I-Day musing: Does not the law and its protecton apply to all? (Comment) (13:18)
By C. Uday Bhaskar
August 15 this year marks the 71st anniversary of Indian independence. As the Prime Minister unfurls the national flag at the Red Fort, it is a celebratory moment; yet, a certain sense of bleakness and despondency is palpable. There is a deeply ingrained perception that anarchy is spreading in the country and that the state has abdicated in its primary responsibility of ensuring the safety and security of every citizen, irrespective of religion, caste, class and gender. Recent events bear testimony to this mood.

Realty sector needs more reforms to realise full potential (Comment) (11:36)
By Vinod Behl
Landmark reforms like RERA and GST, as also demonetisation, have brought about much-needed transparency in transactions, helping the real estate sector to free itself of fraud, malpractices and other problems faced by consumers and investors. Yet, the sector needs more reforms to break free of the various ills that still plague it in order to realise its full potential as a major contributor to the country's GDP.

India needs to drastically reform higher education in rapidly digitising world (Column: Active Voice) (11:18)
By Amit Kapoor
As India gets ready to celebrating its 71st Independence Day, concerns over honing its human capital come to the fore. These mus be addressed if the nation is to seize the opportunity offered by a demographic dividend for sustainable and inclusive digital growth.

Karunanidhi: Scratches on my mind firm five years in Chennai (Comment: Special to IANS) (13:50)
By Saeed Naqvi IANS Photo Service
Muthuvel Karunanidhis passing away has brought back disparate images of my five unlikely years in Chennai as regional editor of the Indian Express. I use the term "unlikely" because someone born in Mustafabad, raised in the Urdu ambience of Lucknow would generally be expected to expire from culture shock in the four storeyed office in which every forehead was decorated with vertical, horizontal even circular designs. It was a riot of vermillion, ashen and turmeric. The sight stoked my curiosity but it did not repel me.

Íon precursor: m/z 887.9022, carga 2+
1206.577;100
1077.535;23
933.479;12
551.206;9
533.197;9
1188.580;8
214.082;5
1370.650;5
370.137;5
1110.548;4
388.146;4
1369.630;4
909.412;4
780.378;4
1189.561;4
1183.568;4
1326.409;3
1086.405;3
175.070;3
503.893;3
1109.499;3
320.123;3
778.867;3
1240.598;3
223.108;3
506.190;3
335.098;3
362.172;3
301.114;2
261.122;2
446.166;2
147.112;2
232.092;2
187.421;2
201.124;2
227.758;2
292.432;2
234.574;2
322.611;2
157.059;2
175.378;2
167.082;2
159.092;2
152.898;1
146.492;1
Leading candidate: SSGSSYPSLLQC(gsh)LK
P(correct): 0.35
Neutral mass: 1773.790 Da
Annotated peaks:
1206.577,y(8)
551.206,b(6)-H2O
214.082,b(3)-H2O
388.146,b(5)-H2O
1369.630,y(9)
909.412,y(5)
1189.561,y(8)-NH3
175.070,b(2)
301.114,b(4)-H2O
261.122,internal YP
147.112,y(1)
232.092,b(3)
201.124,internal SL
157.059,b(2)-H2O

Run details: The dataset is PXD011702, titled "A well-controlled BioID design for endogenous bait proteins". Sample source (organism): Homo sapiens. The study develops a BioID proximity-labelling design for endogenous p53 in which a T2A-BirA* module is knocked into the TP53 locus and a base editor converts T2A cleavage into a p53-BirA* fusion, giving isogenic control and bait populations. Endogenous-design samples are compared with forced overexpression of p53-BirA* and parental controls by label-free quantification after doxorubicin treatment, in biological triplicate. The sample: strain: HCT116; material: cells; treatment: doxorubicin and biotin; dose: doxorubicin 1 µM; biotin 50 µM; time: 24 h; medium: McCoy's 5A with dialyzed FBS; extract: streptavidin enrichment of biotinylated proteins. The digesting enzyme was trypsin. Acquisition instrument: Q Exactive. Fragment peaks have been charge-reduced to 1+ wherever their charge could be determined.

Lord's is notorious for low Test scores (Column: Just Sport) (11:00)
By Veturi Srivatsa
India are in danger of going 0-2 down in the five-Test series against England unless the elements, which made their life miserable after being asked to bat first, conspire to save them or even help them to turn the tables on the hosts.

Will the Dravidian movement be diluted with Karunanidhi's death? (Column: Political Circus) (12:12)
By Amulya Ganguli IANS Photo Service
There is little doubt that in the wake of M. Karunanidhis death, Tamil Nadu will enter an uncertain, even rocky, phase. It may take some time for the sense of disquiet and foreboding to become apparent. There may even be a period of relative calm as Karunanidhis chosen heir, his younger son, M.K. Stalin, assumes charge of the Dravida Munnetra Kazhagam (DMK) party.

Civic education can enhance democracy in India (Comment) (11:36)
By Frank F. Islam
As India approaches Independence Day on August 15, it is an appropriate time to celebrate the past and Indian democracy. It is also a time to contemplate the future and the democracy that India should become. India has the opportunity, the responsibility, and the capacity to be a global beacon of hope for democracy. There is a critical need for India to become that beacon.

A movement to make India eat safer, healthier food (Column: Active Voice) (12:04)